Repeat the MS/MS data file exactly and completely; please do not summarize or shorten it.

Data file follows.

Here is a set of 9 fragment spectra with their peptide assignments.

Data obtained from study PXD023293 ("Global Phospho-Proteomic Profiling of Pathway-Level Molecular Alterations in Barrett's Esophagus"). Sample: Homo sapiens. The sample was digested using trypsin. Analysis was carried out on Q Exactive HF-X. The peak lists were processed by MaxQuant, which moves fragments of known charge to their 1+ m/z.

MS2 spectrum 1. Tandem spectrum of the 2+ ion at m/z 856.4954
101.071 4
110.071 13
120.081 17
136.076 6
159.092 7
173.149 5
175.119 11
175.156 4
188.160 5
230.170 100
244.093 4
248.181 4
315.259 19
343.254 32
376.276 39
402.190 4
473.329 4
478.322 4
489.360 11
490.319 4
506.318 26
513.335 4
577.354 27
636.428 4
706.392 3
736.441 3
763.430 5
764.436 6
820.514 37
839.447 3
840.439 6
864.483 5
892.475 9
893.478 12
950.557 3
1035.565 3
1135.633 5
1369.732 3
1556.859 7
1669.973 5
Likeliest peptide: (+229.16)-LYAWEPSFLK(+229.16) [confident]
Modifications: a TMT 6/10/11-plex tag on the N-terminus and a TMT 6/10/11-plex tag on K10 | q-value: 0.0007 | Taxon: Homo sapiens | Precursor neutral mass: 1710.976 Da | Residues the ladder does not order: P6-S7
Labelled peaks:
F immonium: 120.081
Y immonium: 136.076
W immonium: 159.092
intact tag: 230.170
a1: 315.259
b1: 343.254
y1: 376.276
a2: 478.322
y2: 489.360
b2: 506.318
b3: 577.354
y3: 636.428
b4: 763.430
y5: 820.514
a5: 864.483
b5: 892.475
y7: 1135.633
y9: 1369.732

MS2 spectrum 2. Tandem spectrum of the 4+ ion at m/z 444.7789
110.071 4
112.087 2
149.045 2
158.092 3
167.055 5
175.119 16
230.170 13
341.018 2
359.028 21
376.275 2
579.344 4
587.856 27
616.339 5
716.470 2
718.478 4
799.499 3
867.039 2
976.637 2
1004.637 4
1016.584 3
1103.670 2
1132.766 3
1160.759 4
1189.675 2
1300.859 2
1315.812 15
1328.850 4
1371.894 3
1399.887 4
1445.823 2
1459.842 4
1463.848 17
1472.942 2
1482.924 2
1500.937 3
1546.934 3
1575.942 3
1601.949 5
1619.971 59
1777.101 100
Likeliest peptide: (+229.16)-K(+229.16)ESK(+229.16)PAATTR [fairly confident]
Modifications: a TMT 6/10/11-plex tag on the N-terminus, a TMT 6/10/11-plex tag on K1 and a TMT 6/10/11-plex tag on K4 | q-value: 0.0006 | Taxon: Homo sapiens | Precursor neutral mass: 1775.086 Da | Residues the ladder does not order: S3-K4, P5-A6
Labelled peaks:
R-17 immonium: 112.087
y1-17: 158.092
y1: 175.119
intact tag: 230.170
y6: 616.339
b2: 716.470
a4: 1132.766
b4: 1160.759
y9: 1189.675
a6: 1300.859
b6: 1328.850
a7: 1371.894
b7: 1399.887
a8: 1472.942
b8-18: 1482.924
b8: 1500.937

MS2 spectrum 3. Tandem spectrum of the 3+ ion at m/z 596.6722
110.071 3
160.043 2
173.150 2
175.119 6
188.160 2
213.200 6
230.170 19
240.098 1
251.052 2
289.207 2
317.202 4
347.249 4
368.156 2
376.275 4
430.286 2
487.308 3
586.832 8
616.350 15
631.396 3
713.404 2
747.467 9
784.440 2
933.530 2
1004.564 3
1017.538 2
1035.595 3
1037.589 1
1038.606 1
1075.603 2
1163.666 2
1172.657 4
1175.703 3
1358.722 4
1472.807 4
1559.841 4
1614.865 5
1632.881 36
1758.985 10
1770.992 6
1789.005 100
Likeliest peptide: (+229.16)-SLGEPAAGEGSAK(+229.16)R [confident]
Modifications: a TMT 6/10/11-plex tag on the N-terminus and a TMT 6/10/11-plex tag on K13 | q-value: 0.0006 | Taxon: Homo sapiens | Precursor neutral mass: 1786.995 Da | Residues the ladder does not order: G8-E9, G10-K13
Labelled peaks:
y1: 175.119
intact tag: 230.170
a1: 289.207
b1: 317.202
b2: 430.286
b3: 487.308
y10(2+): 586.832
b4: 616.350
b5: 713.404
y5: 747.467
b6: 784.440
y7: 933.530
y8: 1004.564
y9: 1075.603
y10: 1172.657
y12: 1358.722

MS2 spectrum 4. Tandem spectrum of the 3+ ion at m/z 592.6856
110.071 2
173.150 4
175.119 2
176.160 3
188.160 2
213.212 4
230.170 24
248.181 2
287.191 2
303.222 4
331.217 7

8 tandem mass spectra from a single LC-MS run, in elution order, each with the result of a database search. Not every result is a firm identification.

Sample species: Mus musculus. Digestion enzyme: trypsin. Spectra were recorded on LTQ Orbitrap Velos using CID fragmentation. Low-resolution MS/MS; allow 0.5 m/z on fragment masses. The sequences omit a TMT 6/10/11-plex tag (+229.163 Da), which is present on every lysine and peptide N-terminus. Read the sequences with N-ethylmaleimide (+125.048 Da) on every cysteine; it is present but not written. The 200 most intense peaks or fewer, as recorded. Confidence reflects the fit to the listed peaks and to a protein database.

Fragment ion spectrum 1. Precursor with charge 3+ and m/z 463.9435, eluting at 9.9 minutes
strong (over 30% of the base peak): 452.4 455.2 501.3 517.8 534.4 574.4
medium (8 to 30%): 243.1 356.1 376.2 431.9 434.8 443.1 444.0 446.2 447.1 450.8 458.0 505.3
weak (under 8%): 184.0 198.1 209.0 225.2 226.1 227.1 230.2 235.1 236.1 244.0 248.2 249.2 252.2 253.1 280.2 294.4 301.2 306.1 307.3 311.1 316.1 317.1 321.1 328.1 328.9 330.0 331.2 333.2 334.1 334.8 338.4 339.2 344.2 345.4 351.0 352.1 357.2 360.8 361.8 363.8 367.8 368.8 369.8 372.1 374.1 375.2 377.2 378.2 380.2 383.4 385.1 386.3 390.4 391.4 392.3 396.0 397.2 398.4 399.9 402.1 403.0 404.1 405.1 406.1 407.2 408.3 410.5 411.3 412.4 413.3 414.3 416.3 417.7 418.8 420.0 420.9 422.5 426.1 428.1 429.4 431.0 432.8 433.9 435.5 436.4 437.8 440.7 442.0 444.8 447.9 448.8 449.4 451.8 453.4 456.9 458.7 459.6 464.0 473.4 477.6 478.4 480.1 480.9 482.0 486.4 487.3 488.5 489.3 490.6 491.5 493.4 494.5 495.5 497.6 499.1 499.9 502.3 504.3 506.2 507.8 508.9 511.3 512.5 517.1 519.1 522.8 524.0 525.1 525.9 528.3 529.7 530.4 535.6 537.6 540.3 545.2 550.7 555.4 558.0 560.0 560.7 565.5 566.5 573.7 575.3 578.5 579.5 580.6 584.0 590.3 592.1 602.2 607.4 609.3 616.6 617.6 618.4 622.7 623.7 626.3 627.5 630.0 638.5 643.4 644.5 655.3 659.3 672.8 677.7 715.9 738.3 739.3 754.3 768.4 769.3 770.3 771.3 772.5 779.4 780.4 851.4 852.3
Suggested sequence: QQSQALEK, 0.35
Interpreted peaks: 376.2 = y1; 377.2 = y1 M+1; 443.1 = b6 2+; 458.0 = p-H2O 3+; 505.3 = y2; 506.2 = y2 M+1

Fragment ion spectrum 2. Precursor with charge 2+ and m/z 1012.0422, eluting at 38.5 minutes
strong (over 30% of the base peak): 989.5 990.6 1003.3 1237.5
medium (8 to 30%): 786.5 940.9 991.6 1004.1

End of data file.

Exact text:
Here is a set of 9 fragment spectra with their peptide assignments.

Data obtained from study PXD023293 ("Global Phospho-Proteomic Profiling of Pathway-Level Molecular Alterations in Barrett's Esophagus"). Sample: Homo sapiens. The sample was digested using trypsin. Analysis was carried out on Q Exactive HF-X. The peak lists were processed by MaxQuant, which moves fragments of known charge to their 1+ m/z.

MS2 spectrum 1. Tandem spectrum of the 2+ ion at m/z 856.4954
101.071 4
110.071 13
120.081 17
136.076 6
159.092 7
173.149 5
175.119 11
175.156 4
188.160 5
230.170 100
244.093 4
248.181 4
315.259 19
343.254 32
376.276 39
402.190 4
473.329 4
478.322 4
489.360 11
490.319 4
506.318 26
513.335 4
577.354 27
636.428 4
706.392 3
736.441 3
763.430 5
764.436 6
820.514 37
839.447 3
840.439 6
864.483 5
892.475 9
893.478 12
950.557 3
1035.565 3
1135.633 5
1369.732 3
1556.859 7
1669.973 5
Likeliest peptide: (+229.16)-LYAWEPSFLK(+229.16) [confident]
Modifications: a TMT 6/10/11-plex tag on the N-terminus and a TMT 6/10/11-plex tag on K10 | q-value: 0.0007 | Taxon: Homo sapiens | Precursor neutral mass: 1710.976 Da | Residues the ladder does not order: P6-S7
Labelled peaks:
F immonium: 120.081
Y immonium: 136.076
W immonium: 159.092
intact tag: 230.170
a1: 315.259
b1: 343.254
y1: 376.276
a2: 478.322
y2: 489.360
b2: 506.318
b3: 577.354
y3: 636.428
b4: 763.430
y5: 820.514
a5: 864.483
b5: 892.475
y7: 1135.633
y9: 1369.732

MS2 spectrum 2. Tandem spectrum of the 4+ ion at m/z 444.7789
110.071 4
112.087 2
149.045 2
158.092 3
167.055 5
175.119 16
230.170 13
341.018 2
359.028 21
376.275 2
579.344 4
587.856 27
616.339 5
716.470 2
718.478 4
799.499 3
867.039 2
976.637 2
1004.637 4
1016.584 3
1103.670 2
1132.766 3
1160.759 4
1189.675 2
1300.859 2
1315.812 15
1328.850 4
1371.894 3
1399.887 4
1445.823 2
1459.842 4
1463.848 17
1472.942 2
1482.924 2
1500.937 3
1546.934 3
1575.942 3
1601.949 5
1619.971 59
1777.101 100
Likeliest peptide: (+229.16)-K(+229.16)ESK(+229.16)PAATTR [fairly confident]
Modifications: a TMT 6/10/11-plex tag on the N-terminus, a TMT 6/10/11-plex tag on K1 and a TMT 6/10/11-plex tag on K4 | q-value: 0.0006 | Taxon: Homo sapiens | Precursor neutral mass: 1775.086 Da | Residues the ladder does not order: S3-K4, P5-A6
Labelled peaks:
R-17 immonium: 112.087
y1-17: 158.092
y1: 175.119
intact tag: 230.170
y6: 616.339
b2: 716.470
a4: 1132.766
b4: 1160.759
y9: 1189.675
a6: 1300.859
b6: 1328.850
a7: 1371.894
b7: 1399.887
a8: 1472.942
b8-18: 1482.924
b8: 1500.937

MS2 spectrum 3. Tandem spectrum of the 3+ ion at m/z 596.6722
110.071 3
160.043 2
173.150 2
175.119 6
188.160 2
213.200 6
230.170 19
240.098 1
251.052 2
289.207 2
317.202 4
347.249 4
368.156 2
376.275 4
430.286 2
487.308 3
586.832 8
616.350 15
631.396 3
713.404 2
747.467 9
784.440 2
933.530 2
1004.564 3
1017.538 2
1035.595 3
1037.589 1
1038.606 1
1075.603 2
1163.666 2
1172.657 4
1175.703 3
1358.722 4
1472.807 4
1559.841 4
1614.865 5
1632.881 36
1758.985 10
1770.992 6
1789.005 100
Likeliest peptide: (+229.16)-SLGEPAAGEGSAK(+229.16)R [confident]
Modifications: a TMT 6/10/11-plex tag on the N-terminus and a TMT 6/10/11-plex tag on K13 | q-value: 0.0006 | Taxon: Homo sapiens | Precursor neutral mass: 1786.995 Da | Residues the ladder does not order: G8-E9, G10-K13
Labelled peaks:
y1: 175.119
intact tag: 230.170
a1: 289.207
b1: 317.202
b2: 430.286
b3: 487.308
y10(2+): 586.832
b4: 616.350
b5: 713.404
y5: 747.467
b6: 784.440
y7: 933.530
y8: 1004.564
y9: 1075.603
y10: 1172.657
y12: 1358.722

MS2 spectrum 4. Tandem spectrum of the 3+ ion at m/z 592.6856
110.071 2
173.150 4
175.119 2
176.160 3
188.160 2
213.212 4
230.170 24
248.181 2
287.191 2
303.222 4
331.217 7

8 tandem mass spectra from a single LC-MS run, in elution order, each with the result of a database search. Not every result is a firm identification.

Sample species: Mus musculus. Digestion enzyme: trypsin. Spectra were recorded on LTQ Orbitrap Velos using CID fragmentation. Low-resolution MS/MS; allow 0.5 m/z on fragment masses. The sequences omit a TMT 6/10/11-plex tag (+229.163 Da), which is present on every lysine and peptide N-terminus. Read the sequences with N-ethylmaleimide (+125.048 Da) on every cysteine; it is present but not written. The 200 most intense peaks or fewer, as recorded. Confidence reflects the fit to the listed peaks and to a protein database.

Fragment ion spectrum 1. Precursor with charge 3+ and m/z 463.9435, eluting at 9.9 minutes
strong (over 30% of the base peak): 452.4 455.2 501.3 517.8 534.4 574.4
medium (8 to 30%): 243.1 356.1 376.2 431.9 434.8 443.1 444.0 446.2 447.1 450.8 458.0 505.3
weak (under 8%): 184.0 198.1 209.0 225.2 226.1 227.1 230.2 235.1 236.1 244.0 248.2 249.2 252.2 253.1 280.2 294.4 301.2 306.1 307.3 311.1 316.1 317.1 321.1 328.1 328.9 330.0 331.2 333.2 334.1 334.8 338.4 339.2 344.2 345.4 351.0 352.1 357.2 360.8 361.8 363.8 367.8 368.8 369.8 372.1 374.1 375.2 377.2 378.2 380.2 383.4 385.1 386.3 390.4 391.4 392.3 396.0 397.2 398.4 399.9 402.1 403.0 404.1 405.1 406.1 407.2 408.3 410.5 411.3 412.4 413.3 414.3 416.3 417.7 418.8 420.0 420.9 422.5 426.1 428.1 429.4 431.0 432.8 433.9 435.5 436.4 437.8 440.7 442.0 444.8 447.9 448.8 449.4 451.8 453.4 456.9 458.7 459.6 464.0 473.4 477.6 478.4 480.1 480.9 482.0 486.4 487.3 488.5 489.3 490.6 491.5 493.4 494.5 495.5 497.6 499.1 499.9 502.3 504.3 506.2 507.8 508.9 511.3 512.5 517.1 519.1 522.8 524.0 525.1 525.9 528.3 529.7 530.4 535.6 537.6 540.3 545.2 550.7 555.4 558.0 560.0 560.7 565.5 566.5 573.7 575.3 578.5 579.5 580.6 584.0 590.3 592.1 602.2 607.4 609.3 616.6 617.6 618.4 622.7 623.7 626.3 627.5 630.0 638.5 643.4 644.5 655.3 659.3 672.8 677.7 715.9 738.3 739.3 754.3 768.4 769.3 770.3 771.3 772.5 779.4 780.4 851.4 852.3
Suggested sequence: QQSQALEK, 0.35
Interpreted peaks: 376.2 = y1; 377.2 = y1 M+1; 443.1 = b6 2+; 458.0 = p-H2O 3+; 505.3 = y2; 506.2 = y2 M+1

Fragment ion spectrum 2. Precursor with charge 2+ and m/z 1012.0422, eluting at 38.5 minutes
strong (over 30% of the base peak): 989.5 990.6 1003.3 1237.5
medium (8 to 30%): 786.5 940.9 991.6 1004.1